XIAMEN, China - A 6-year-old girl with a bob haircut sat alone on an enormous wraparound couch, dwarfed by the living-room furniture and a giant flat-screen TV.

As she flicked the remote in search of cartoons, her parents pointed proudly to the recessed lighting and high ceilings. Then they proceeded with an official tour of their three-story house with marble floors, oversized windows and granite entryway flanked by a Corinthian column.

All of this was paid for with a $100,000 interest-free loan from the Chinese government, an incentive to keep the family's size "in policy." For these residents of a rapidly developing rural area, that meant sticking to two girls and giving up the chance to have a son.

The husband, Zhang Qing Ting, an electrical technician, said living in a modern subdivision for in-policy families beats the usual cramped apartments with no garages. He and his wife, Chen Hui Ping, a factory worker, will also be eligible for cash payments when they retire.

"Many of my friends envy me," Zhang said as a dozen local officials and family-planning bureaucrats looked on. The couple had been given a day off work to showcase the benefits of their restraint to two foreign journalists.

Jin Jing, chairman of Chao Le village, summed up the message: "If you practice family planning, you can get this kind of reward."

A Huge experiment

For more than three decades, the most populous nation on Earth has been running a massive social experiment, using elaborate incentives and penalties to limit family size.

The aim was to banish hunger and raise living standards, and by many measures the results have been impressive. By reducing the number of dependents per household and freeing more women to enter the workforce, population-control efforts have helped lift hundreds of millions of people out of poverty and contributed to China's spectacular economic growth.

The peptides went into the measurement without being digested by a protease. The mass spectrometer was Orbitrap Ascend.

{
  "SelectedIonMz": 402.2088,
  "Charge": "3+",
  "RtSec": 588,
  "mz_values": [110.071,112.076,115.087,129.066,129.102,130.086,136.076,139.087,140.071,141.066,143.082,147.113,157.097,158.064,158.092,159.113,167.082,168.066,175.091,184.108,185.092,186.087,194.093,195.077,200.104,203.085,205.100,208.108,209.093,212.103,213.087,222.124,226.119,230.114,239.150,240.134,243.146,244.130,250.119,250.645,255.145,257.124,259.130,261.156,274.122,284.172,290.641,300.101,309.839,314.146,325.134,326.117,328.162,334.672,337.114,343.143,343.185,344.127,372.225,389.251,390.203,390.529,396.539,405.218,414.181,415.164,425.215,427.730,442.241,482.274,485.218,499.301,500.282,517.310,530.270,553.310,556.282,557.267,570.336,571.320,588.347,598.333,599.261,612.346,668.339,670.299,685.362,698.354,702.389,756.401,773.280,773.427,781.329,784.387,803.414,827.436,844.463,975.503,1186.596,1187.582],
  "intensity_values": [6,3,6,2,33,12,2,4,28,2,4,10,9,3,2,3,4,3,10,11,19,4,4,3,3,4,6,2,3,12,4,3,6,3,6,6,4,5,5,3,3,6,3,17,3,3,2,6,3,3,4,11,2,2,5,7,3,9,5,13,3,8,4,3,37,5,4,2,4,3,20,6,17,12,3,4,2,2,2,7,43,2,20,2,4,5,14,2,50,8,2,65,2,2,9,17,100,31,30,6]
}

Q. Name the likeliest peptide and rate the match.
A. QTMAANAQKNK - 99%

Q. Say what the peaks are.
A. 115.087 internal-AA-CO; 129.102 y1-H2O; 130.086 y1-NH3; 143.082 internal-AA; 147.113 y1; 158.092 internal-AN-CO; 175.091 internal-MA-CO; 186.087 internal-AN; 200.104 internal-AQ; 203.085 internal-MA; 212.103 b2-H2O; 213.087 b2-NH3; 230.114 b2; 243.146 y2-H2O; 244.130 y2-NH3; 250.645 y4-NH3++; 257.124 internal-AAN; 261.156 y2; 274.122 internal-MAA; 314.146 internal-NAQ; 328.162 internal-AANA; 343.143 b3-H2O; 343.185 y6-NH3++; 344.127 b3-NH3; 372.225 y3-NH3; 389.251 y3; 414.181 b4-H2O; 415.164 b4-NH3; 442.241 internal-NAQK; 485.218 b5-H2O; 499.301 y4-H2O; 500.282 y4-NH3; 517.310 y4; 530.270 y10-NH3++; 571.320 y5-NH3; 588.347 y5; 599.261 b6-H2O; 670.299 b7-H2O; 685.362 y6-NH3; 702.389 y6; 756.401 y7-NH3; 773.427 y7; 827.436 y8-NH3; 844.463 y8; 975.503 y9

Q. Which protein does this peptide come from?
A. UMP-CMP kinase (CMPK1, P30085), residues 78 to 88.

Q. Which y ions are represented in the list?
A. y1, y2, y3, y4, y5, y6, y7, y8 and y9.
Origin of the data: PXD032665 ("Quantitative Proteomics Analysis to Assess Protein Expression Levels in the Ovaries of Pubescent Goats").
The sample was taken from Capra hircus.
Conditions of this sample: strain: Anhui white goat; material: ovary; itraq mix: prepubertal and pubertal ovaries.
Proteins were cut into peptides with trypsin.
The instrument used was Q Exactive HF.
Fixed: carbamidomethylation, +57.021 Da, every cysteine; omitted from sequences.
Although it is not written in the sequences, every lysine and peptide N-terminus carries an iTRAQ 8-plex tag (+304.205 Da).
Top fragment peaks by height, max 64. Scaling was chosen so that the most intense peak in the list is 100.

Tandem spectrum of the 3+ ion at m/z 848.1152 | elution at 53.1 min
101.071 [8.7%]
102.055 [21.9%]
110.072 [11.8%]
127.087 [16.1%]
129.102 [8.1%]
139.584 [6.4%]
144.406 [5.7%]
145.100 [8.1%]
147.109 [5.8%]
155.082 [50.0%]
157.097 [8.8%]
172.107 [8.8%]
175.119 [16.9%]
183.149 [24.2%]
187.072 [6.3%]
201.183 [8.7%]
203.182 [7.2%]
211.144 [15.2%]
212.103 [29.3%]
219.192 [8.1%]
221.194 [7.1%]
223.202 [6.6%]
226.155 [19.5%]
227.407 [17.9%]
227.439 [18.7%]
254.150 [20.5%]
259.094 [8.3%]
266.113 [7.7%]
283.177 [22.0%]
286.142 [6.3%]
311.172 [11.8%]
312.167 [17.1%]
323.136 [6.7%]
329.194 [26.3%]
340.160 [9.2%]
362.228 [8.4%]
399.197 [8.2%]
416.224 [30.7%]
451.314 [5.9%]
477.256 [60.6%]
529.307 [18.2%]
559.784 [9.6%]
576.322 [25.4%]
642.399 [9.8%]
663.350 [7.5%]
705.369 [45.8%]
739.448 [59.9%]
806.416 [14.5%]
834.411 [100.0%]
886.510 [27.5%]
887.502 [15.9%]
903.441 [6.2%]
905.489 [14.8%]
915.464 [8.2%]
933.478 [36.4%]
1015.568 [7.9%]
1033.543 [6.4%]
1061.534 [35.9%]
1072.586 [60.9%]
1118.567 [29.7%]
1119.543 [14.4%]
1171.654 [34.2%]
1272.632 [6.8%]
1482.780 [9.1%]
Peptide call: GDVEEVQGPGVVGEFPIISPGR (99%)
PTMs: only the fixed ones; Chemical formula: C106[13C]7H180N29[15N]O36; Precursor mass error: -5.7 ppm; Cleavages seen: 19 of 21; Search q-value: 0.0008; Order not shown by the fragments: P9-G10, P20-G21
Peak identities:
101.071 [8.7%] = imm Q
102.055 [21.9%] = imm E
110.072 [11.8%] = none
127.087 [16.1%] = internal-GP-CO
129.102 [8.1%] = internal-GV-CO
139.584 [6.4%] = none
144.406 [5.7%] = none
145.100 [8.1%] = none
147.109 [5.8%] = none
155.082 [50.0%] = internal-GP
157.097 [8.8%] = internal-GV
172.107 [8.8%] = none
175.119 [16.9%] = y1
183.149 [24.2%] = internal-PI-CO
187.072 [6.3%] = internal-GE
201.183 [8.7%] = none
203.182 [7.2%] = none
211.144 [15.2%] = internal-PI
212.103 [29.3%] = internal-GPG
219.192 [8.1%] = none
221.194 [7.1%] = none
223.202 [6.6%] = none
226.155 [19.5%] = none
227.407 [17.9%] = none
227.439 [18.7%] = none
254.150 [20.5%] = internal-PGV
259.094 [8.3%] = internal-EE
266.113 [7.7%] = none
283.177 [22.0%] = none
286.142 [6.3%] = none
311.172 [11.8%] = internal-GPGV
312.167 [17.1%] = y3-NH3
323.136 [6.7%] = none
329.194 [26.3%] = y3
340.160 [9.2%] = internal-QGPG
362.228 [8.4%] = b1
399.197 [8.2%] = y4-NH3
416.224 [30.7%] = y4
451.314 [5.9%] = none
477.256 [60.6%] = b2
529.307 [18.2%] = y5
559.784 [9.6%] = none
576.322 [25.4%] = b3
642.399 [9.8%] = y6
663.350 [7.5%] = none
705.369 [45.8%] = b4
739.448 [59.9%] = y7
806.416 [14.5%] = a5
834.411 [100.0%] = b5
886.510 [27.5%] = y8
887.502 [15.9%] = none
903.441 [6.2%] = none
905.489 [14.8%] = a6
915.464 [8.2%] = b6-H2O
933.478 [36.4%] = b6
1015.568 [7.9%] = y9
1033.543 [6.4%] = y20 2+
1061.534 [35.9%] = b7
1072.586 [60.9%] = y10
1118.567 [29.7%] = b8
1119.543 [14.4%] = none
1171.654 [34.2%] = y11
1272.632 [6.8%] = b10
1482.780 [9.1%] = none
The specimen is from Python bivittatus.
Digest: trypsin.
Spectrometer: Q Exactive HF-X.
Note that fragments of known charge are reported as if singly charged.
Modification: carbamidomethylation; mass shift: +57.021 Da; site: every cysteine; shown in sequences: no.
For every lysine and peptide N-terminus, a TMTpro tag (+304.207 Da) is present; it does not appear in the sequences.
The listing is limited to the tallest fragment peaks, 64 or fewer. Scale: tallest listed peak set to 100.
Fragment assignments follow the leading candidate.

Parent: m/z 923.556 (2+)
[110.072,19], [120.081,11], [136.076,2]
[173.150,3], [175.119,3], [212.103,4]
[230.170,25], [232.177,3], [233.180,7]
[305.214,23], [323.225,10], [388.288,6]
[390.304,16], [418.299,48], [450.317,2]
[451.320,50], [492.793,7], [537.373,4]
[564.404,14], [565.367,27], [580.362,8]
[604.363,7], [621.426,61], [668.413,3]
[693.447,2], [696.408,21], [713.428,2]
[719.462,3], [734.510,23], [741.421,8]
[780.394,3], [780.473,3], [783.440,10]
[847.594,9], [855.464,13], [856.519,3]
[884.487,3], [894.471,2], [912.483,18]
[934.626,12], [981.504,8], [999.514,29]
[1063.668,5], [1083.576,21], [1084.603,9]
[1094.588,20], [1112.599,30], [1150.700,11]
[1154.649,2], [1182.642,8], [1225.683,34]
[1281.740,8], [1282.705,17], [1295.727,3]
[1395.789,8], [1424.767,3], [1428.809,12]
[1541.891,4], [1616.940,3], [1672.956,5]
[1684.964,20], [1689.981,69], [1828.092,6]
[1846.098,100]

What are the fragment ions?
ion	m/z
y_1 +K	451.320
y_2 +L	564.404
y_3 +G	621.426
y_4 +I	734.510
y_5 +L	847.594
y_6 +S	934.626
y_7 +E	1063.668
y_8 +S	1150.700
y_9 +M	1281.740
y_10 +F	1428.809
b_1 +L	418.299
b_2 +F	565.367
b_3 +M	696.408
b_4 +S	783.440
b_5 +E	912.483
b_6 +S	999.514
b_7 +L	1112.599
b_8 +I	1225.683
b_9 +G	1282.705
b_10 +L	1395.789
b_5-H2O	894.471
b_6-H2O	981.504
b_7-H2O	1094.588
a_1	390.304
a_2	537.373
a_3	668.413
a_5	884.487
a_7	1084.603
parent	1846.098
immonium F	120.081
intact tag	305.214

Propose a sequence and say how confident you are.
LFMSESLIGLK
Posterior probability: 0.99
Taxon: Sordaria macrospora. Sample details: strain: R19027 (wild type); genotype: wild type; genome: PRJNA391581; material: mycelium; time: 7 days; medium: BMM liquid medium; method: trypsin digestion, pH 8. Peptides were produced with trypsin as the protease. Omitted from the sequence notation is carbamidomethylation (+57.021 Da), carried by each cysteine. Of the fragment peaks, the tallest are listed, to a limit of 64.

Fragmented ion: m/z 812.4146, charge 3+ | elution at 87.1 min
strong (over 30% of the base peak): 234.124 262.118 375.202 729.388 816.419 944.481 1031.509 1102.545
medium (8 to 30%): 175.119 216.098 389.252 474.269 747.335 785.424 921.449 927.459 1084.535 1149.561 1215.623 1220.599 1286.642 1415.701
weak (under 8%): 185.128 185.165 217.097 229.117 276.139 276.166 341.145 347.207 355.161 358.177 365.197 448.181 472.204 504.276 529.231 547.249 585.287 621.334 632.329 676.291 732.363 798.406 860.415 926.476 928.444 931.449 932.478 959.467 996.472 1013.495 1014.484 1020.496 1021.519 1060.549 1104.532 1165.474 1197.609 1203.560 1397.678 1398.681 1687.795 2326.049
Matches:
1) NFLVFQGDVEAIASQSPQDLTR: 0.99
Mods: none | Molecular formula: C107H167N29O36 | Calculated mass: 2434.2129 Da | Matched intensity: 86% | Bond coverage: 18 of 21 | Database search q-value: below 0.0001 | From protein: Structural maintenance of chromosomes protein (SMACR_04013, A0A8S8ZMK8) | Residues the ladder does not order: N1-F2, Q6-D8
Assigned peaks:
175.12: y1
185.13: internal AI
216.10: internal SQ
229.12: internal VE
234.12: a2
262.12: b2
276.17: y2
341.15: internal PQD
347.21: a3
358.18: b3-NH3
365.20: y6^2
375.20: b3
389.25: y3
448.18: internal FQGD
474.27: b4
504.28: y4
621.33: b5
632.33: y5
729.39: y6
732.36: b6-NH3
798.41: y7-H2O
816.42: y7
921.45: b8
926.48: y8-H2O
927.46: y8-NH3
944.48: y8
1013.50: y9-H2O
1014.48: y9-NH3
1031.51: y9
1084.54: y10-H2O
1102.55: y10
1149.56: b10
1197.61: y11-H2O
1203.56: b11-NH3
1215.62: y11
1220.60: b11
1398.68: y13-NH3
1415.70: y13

But prosperity has exacted a steep environmental toll.

The colossal industrial expansion of recent decades has depleted natural resources and polluted the skies and streams. China now consumes half the world's coal supply. It leads all nations in emissions of carbon dioxide, the main contributor to global warming.

China's experience shows how rising consumption and even modest rates of population growth magnify each other's impact on the planet.

The country's population of 1.3 billion is increasing, even with the controls on family size. What is driving the growth is that hundreds of millions of Chinese are still in their reproductive years. On such a huge base, even one or two children per couple adds large numbers - an effect known as population momentum.

China's huge population is a legacy of Communist Party Chairman Mao Zedong, who strove to increase the ranks of the army by encouraging big families and banning imports of contraceptives and declaring their use a "capitalist plot."

In the late 1950s and early 1960s, a series of famines claimed tens of millions of lives. It left an enduring awareness that the country couldn't sustain unlimited population growth.

As Mao's power waned in the 1970s, other Chinese leaders applied the brakes. Free contraceptives were made widely available. Couples were encouraged to marry later, wait longer to have children and have fewer. In less than a decade, fertility plummeted from nearly six children per woman to fewer than three.

One-child policy

To drive the birthrate down further, Deng Xiaoping imposed the "one-child policy" in 1979. It led to mandated abortions and other abuses by zealous enforcers.

Today there are many exceptions to the rule: Rural couples and ethnic minorities, for instance, can have two or more children. Although compulsory abortions have been forbidden, families must pay steep fines for having more children than allowed.

Those who work for the vast family-planning bureaucracy take pride in what they see as their contributions to China's prosperity.